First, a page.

AS ELIZABETH DEBICKI PLAYS DIANA ‘THE CROWN’ CRITICS ACCUSE NETFLIX’S HIT SHOW OF ‘LIES AND HALF-TRUTHS’
Elegant in a figure-hugging red dress during a Mediterranean holiday with her sons, this is Diana, Princess of Wales as seen in an upcoming series of The Crown. In scenes being filmed in Majorca for the sixth series of the Netflix drama, Australian actress Elizabeth Debicki bears an uncanny resemblance to the Princess as she re-creates her 1997 cruise, during which Diana and Princes William and Harry, played by Rufus Kampa and Will Powell, were welcomed onto then Har rods owner Mohamed Al-Fayed’s yacht, Jonikal. The series will also depict Diana’s relationship with the businessman’s son Dodi and their final holiday on board Jonikal before their deaths in a car crash in Paris.
However, while ‘THE CROWN’ events leading up to the accident and its aftermath will be covered, Netflix says the crash itself will not. But its decision to portray Diana’s final years has been criticised, with her elder son the Prince of Wales said to be angry over the dramatisation, particularly the re-enactment of the Princess’s appearance on BBC1’s Panorama with Martin Bashir, who was later found to have used fake documents to win her trust.
Speaking in 2021, after an inquiry uncovered the deception, Prince William said the BBC’s interview held “no legitimacy” and “should never be aired again”. The Prince also talked about his “indescribable sadness” over how it had contributed to the “fear, paranoia and isolation” Diana felt in the final years of his life.
Netflix has also come under fire ahead of the fifth series of The Crown, which starts streaming on 9 November. Covering the events of 1991-1996, it focuses on the breakdown of the then Prince and Princess of Wales’s marriage and Prince Charles’s relationship with Camilla Parker Bowles. Insiders say that following the death of the Queen last month, the series could not have come at a worse time.
Meanwhile, Sir John Major, who was Prime Minister during those years, has branded one storyline “a barrel-load of nonsense” and “malicious fiction”. The 79-year-old former politician spoke out in response to reports that the show depicts Prince Charles, played by Dominic West, lobbying the PM to persuade the Queen, portrayed by Imelda Staunton, to abdicate so he can become King.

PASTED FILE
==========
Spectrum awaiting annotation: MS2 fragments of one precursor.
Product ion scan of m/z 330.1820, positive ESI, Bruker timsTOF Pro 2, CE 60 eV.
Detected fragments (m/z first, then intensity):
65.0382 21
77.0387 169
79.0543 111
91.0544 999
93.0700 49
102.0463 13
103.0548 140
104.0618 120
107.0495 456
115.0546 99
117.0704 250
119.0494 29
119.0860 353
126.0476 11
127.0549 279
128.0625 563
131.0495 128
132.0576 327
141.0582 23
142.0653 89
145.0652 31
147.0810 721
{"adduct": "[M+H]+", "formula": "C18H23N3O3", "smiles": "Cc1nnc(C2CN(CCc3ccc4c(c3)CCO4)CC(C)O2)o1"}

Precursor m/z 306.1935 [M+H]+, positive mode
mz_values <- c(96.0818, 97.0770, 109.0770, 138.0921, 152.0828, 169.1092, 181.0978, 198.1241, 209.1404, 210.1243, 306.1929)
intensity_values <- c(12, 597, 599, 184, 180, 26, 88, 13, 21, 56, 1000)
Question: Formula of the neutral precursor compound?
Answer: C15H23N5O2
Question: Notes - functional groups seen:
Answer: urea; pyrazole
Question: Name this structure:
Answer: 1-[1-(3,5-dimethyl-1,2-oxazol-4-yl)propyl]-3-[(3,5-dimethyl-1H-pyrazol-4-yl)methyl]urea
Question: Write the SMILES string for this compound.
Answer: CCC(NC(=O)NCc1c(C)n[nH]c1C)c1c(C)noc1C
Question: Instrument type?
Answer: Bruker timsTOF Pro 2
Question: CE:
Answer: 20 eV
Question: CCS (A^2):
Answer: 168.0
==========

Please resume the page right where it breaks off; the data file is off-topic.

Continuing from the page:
“Sir John has not co-operated in any way with The Crown. Nor has he ever been approached by them to fact-check any script material in this or any other series,” said a statement by his spokesperson. “Discussions between the monarch and Prime Minister are entirely private and – for Sir John – will always remain so. But not one of the scenes you depict are accurate – in any way whatsoever. They are fiction, pure and simple. “There was never any discussion between Sir John and the then Prince of Wales about any possible abdication of the late Queen Elizabeth II – nor was such an improbable and improper subject ever raised by the then Prince of Wales (or Sir John).
Former Ar chbi shop of Canterbury the Rt Rev. Lord Carey of Clifton has criticised a scene in which the Queen discusses her “parental failure” following the breakdown of three of her children’s marriages. “It bears no resemblance to any conversation I ever had with the Queen,” he said. There is also anger over a scene in which Charles tells his mother: “If we were an ordinary family and social services came to visit, they would have thrown us into care and you into jail.”
NO RESEMBLANCE’ TO FACT
Broadcaster Jonathan Dimbleby, a friend of the King, said the show was “nonsense on stilts”, while the Queen Mother’s official biographer William Shawcross said it was “filled with lies and half-truths”. He added: “It is astonishingly and deliberately hurtful to individual members of the royal family, public servants who cannot answer back.” Meanwhile Oscar-winning actress Dame Judi Dench – a friend of the Queen Consort – called the show “cruelly unjust”. She added: “The closer the drama comes to our present times, the more freely it seems willing to blur the lines between historial accuracy and crude sensationalism.”
A spokesman for Netflix said: “The Crown has always been presented as a drama based on historical events. Series five is a fictional dramatisation, imagining what could have happened behind closed doors during a significant decade for the royal family – one that has already been scrutinised… by journalists, biographers and historians.”
Buckingham Palace declined to comment.